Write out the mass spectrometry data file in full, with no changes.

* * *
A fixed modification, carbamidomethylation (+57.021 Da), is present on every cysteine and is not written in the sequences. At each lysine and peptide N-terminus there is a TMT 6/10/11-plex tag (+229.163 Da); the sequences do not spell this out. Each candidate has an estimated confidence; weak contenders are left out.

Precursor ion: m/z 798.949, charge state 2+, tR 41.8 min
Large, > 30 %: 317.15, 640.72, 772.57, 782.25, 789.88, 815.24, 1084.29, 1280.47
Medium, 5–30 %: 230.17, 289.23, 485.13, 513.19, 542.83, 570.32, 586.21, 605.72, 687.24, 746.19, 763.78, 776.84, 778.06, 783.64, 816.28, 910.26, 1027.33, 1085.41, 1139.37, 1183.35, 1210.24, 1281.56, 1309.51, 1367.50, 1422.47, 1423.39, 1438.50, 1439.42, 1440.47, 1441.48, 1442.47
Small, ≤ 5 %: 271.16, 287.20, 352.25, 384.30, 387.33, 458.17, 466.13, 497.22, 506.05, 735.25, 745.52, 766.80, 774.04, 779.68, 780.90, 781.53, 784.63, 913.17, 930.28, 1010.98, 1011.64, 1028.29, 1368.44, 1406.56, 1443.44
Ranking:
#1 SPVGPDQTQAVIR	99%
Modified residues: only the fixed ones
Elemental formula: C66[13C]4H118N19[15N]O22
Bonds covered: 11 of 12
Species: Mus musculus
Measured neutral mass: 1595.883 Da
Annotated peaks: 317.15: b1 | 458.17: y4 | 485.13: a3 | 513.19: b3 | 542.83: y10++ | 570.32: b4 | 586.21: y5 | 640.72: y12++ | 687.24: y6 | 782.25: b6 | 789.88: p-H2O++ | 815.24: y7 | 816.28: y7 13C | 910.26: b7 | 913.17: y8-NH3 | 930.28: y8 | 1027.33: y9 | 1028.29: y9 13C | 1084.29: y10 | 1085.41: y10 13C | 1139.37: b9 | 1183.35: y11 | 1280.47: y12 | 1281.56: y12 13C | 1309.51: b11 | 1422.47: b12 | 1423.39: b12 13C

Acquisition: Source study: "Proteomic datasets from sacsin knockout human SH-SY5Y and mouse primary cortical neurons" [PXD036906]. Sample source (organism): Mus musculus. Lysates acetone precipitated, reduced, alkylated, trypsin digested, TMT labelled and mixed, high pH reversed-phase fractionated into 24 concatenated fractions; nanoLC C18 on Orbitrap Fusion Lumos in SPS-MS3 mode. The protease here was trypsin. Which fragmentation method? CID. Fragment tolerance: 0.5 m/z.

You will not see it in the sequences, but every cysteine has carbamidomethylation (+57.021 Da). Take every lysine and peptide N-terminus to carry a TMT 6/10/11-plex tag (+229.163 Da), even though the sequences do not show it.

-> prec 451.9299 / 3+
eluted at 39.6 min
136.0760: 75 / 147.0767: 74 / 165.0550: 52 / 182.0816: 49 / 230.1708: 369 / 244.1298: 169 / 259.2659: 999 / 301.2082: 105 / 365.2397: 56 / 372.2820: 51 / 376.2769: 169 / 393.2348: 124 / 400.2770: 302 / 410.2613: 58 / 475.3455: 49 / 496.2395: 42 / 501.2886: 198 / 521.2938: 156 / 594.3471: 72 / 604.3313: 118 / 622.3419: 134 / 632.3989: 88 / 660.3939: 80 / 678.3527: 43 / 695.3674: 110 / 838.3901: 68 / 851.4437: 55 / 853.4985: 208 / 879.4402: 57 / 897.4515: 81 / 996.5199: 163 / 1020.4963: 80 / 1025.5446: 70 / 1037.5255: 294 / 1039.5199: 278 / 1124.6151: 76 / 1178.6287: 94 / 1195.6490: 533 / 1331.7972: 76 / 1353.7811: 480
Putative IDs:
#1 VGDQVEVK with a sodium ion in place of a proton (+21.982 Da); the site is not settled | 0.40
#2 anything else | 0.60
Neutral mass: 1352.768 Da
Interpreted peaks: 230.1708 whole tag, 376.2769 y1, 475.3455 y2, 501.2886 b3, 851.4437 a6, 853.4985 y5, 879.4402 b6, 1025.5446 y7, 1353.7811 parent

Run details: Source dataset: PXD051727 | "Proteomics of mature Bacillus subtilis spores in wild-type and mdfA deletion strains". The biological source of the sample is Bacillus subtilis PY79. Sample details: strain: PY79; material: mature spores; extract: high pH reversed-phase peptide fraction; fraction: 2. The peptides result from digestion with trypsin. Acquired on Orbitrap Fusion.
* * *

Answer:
A fixed modification, carbamidomethylation (+57.021 Da), is present on every cysteine and is not written in the sequences. At each lysine and peptide N-terminus there is a TMT 6/10/11-plex tag (+229.163 Da); the sequences do not spell this out. Each candidate has an estimated confidence; weak contenders are left out.

Precursor ion: m/z 798.949, charge state 2+, tR 41.8 min
Large, > 30 %: 317.15, 640.72, 772.57, 782.25, 789.88, 815.24, 1084.29, 1280.47
Medium, 5–30 %: 230.17, 289.23, 485.13, 513.19, 542.83, 570.32, 586.21, 605.72, 687.24, 746.19, 763.78, 776.84, 778.06, 783.64, 816.28, 910.26, 1027.33, 1085.41, 1139.37, 1183.35, 1210.24, 1281.56, 1309.51, 1367.50, 1422.47, 1423.39, 1438.50, 1439.42, 1440.47, 1441.48, 1442.47
Small, ≤ 5 %: 271.16, 287.20, 352.25, 384.30, 387.33, 458.17, 466.13, 497.22, 506.05, 735.25, 745.52, 766.80, 774.04, 779.68, 780.90, 781.53, 784.63, 913.17, 930.28, 1010.98, 1011.64, 1028.29, 1368.44, 1406.56, 1443.44
Ranking:
#1 SPVGPDQTQAVIR	99%
Modified residues: only the fixed ones
Elemental formula: C66[13C]4H118N19[15N]O22
Bonds covered: 11 of 12
Species: Mus musculus
Measured neutral mass: 1595.883 Da
Annotated peaks: 317.15: b1 | 458.17: y4 | 485.13: a3 | 513.19: b3 | 542.83: y10++ | 570.32: b4 | 586.21: y5 | 640.72: y12++ | 687.24: y6 | 782.25: b6 | 789.88: p-H2O++ | 815.24: y7 | 816.28: y7 13C | 910.26: b7 | 913.17: y8-NH3 | 930.28: y8 | 1027.33: y9 | 1028.29: y9 13C | 1084.29: y10 | 1085.41: y10 13C | 1139.37: b9 | 1183.35: y11 | 1280.47: y12 | 1281.56: y12 13C | 1309.51: b11 | 1422.47: b12 | 1423.39: b12 13C

Acquisition: Source study: "Proteomic datasets from sacsin knockout human SH-SY5Y and mouse primary cortical neurons" [PXD036906]. Sample source (organism): Mus musculus. Lysates acetone precipitated, reduced, alkylated, trypsin digested, TMT labelled and mixed, high pH reversed-phase fractionated into 24 concatenated fractions; nanoLC C18 on Orbitrap Fusion Lumos in SPS-MS3 mode. The protease here was trypsin. Which fragmentation method? CID. Fragment tolerance: 0.5 m/z.

You will not see it in the sequences, but every cysteine has carbamidomethylation (+57.021 Da). Take every lysine and peptide N-terminus to carry a TMT 6/10/11-plex tag (+229.163 Da), even though the sequences do not show it.

-> prec 451.9299 / 3+
eluted at 39.6 min
136.0760: 75 / 147.0767: 74 / 165.0550: 52 / 182.0816: 49 / 230.1708: 369 / 244.1298: 169 / 259.2659: 999 / 301.2082: 105 / 365.2397: 56 / 372.2820: 51 / 376.2769: 169 / 393.2348: 124 / 400.2770: 302 / 410.2613: 58 / 475.3455: 49 / 496.2395: 42 / 501.2886: 198 / 521.2938: 156 / 594.3471: 72 / 604.3313: 118 / 622.3419: 134 / 632.3989: 88 / 660.3939: 80 / 678.3527: 43 / 695.3674: 110 / 838.3901: 68 / 851.4437: 55 / 853.4985: 208 / 879.4402: 57 / 897.4515: 81 / 996.5199: 163 / 1020.4963: 80 / 1025.5446: 70 / 1037.5255: 294 / 1039.5199: 278 / 1124.6151: 76 / 1178.6287: 94 / 1195.6490: 533 / 1331.7972: 76 / 1353.7811: 480
Putative IDs:
#1 VGDQVEVK with a sodium ion in place of a proton (+21.982 Da); the site is not settled | 0.40
#2 anything else | 0.60
Neutral mass: 1352.768 Da
Interpreted peaks: 230.1708 whole tag, 376.2769 y1, 475.3455 y2, 501.2886 b3, 851.4437 a6, 853.4985 y5, 879.4402 b6, 1025.5446 y7, 1353.7811 parent

Run details: Source dataset: PXD051727 | "Proteomics of mature Bacillus subtilis spores in wild-type and mdfA deletion strains". The biological source of the sample is Bacillus subtilis PY79. Sample details: strain: PY79; material: mature spores; extract: high pH reversed-phase peptide fraction; fraction: 2. The peptides result from digestion with trypsin. Acquired on Orbitrap Fusion.